After you have fed (see part 1) and soothed (see part 2) your baby comes sleeping. Or not sleeping. This remains a topic of parents concerns and conversations for months. In that sense, you will probably read a lot about babies and toddlers sleep over the years, but there are two books I would recommend to start with before the baby arrives: The No-cry Sleep Solution by Elizabeth Pantley and Sleeping with your baby by James McKenna
The No-cry Sleep Solution
I think that some of parents’ stress about baby sleep comes from wrong expectations. As soon as you become a parent, everyone starts asking: “How’s the sleep going?”, “Is he sleeping through the night yet?”. As if the goal of parenting is to get the baby to this milestone asap. But what is more natural for the baby: to sleep 8 hours straight from 6 weeks of age or to wake up 6 times a night for a little suck at 8 months of age? In reality the latter is more natural and likely (even if not desirable!), but most parents expect their babies to be in the first group. And if the babies are not, then there must be something wrong with the baby and parents need to “fix it”.
Elizabeth Pantley’s book is good at managing the expectations. For instance, “sleeping through the night” means a 5 hour sleep stretch and not a 12 hour one. And that not every single cry and stir at night requires parents’ attention. And why babies wake up – in fact we all do, adults are just better at falling asleep while most babies will need some help.
Then, the author asks you if you and your partner consider your baby sleep to be a problem. It doesn’t matter what others think, it matters what works for your family. For instance, I enjoy bed sharing and manage to get a good sleep even if our son wants to breastfeed 6 times a night (I hardly wake up for these feedings). But it will be different when I go back to work. So by then I will need to teach him to fall back asleep without my help.
And finally, Elizabeth Pantley shows you how to work on your specific goal. The book is full of mums’ stories to show you that there is hope. You create a plan, try it for 10 days, adjust, try the new plan for 10 more days. As a mother of 4 and a parent educator the author suggests plenty of ideas to try.
This book is a great alternative to Cry It Out method. A lot of parents start with “we won’t do Cry It Out training”, but after 5 (6, 7, ..) months of sleep deprivation they are happy to try anything. Well, this book offers an approach that is good to everyone in the family. Skim through before the baby comes and keep in your library for later. I bet you will read it.
Sleeping with your baby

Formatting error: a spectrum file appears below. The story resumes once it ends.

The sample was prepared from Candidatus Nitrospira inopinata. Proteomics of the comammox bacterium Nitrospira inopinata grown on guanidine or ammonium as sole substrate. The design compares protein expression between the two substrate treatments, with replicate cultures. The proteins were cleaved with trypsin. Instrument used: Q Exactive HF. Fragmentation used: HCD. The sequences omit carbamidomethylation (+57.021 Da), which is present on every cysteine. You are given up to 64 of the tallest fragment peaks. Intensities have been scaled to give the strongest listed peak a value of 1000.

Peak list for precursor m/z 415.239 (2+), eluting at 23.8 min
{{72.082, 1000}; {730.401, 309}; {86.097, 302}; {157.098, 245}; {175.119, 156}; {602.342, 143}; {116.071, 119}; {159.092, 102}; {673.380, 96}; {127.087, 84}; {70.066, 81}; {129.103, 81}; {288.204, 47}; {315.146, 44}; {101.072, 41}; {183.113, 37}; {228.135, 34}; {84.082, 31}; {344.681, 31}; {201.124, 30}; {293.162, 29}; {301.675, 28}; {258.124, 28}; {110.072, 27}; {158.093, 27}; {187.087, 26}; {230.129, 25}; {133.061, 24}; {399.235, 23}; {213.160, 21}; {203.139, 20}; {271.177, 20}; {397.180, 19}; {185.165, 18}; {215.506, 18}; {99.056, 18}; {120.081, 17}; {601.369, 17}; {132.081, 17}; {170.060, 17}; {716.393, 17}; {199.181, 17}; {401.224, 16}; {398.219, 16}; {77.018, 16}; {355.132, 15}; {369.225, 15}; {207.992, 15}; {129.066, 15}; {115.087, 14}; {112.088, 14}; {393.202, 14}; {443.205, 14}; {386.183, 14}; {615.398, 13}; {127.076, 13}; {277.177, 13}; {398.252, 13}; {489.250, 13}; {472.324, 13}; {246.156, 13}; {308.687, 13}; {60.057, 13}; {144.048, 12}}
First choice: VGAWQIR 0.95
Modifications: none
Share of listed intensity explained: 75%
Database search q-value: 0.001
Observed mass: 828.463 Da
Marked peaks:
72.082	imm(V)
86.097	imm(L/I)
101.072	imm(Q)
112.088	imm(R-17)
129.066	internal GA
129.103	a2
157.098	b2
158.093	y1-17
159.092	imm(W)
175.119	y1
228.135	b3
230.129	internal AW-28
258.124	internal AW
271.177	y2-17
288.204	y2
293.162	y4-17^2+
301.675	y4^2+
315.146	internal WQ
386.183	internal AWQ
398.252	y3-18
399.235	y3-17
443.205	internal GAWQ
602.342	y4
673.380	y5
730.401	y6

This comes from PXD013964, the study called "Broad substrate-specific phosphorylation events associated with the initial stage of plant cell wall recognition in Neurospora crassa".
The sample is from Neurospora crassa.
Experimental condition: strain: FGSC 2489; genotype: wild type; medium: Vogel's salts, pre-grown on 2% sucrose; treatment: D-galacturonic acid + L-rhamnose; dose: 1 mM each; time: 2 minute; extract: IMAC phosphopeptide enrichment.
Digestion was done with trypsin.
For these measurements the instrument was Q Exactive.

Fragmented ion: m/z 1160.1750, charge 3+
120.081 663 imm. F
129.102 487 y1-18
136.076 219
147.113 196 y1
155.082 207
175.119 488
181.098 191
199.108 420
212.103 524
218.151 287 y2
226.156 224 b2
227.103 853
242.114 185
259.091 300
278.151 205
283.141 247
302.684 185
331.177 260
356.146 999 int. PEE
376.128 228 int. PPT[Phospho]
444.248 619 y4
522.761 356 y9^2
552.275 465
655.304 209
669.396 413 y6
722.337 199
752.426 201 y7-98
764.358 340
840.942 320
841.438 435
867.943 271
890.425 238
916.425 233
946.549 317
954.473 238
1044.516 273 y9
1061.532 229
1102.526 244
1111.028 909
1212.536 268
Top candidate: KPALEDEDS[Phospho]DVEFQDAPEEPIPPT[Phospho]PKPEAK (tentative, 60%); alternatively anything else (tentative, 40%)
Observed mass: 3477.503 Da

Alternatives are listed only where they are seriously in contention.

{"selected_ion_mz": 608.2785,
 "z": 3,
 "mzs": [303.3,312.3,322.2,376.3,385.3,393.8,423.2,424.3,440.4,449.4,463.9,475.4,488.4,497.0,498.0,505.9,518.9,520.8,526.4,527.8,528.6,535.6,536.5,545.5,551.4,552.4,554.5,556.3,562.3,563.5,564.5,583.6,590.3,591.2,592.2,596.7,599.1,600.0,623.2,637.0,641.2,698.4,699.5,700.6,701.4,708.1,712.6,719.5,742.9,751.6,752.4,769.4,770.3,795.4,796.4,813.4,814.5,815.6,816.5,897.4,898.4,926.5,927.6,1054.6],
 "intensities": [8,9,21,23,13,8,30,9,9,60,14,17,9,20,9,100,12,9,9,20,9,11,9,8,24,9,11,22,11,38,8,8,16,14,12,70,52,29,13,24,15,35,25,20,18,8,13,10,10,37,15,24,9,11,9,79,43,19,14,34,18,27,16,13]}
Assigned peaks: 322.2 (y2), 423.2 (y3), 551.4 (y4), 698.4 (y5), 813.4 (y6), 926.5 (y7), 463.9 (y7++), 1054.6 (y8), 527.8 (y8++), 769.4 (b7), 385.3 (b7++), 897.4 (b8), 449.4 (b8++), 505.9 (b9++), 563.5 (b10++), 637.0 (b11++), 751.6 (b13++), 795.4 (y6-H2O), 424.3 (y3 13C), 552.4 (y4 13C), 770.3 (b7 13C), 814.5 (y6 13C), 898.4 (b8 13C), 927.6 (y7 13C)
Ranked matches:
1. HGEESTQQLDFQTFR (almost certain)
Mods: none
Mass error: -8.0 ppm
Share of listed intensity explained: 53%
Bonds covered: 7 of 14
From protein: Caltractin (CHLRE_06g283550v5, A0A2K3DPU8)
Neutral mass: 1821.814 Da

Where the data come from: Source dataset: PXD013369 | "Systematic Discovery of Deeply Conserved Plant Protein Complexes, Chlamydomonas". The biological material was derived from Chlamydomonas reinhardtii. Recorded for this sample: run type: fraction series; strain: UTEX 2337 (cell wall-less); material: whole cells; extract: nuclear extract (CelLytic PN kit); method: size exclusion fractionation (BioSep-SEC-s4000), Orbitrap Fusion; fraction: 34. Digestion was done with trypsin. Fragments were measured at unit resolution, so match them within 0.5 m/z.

There is a lot of controversy surrounding bed sharing, mostly due to the fear of SIDS. Before their child is born most people say that they will not put their baby in bed with them. Some of them even look down at the parents who admit that they do it and think “oh these poor people, they are raising a psychologically dependent child. I will never do that!”
However, a few months after their child is born almost 90% of parents in the UK have slept together with their baby at least once, by choice or accidentally. Whether bed sharing is for you and your family or whether you prefer a different sleeping arrangement, this is a good book to read before the baby comes.
James McKenna is an anthropologist who spent his entire career researching co-sleeping. In the first part of the book he talks about risks and benefits. In short, it is good for babies because it makes them feel safe and allows them to breastfeed easily. They don’t fully awaken and don’t need to be settled. Therefore mothers (and fathers) actually get more sleep. It is also safe (if the guidelines are followed) because breastfeeding mums have an instinct and won’t roll onto their babies. The risks exist and they are mostly due to babies being trapped in bedding, headboards, or sleeping with other adults (not mum) or siblings, so safe bed sharing guidelines should always be followed. The second part of the book provides these guidelines.
There is a lot of misinformation about bed sharing and co-sleeping so it is a good book to read to make an informed decision about it. It may also convince you to persevere with breastfeeding in the difficult early days.
And it is only 128 pages long which makes it a quick read!
This post is part of “Before the baby comes” series: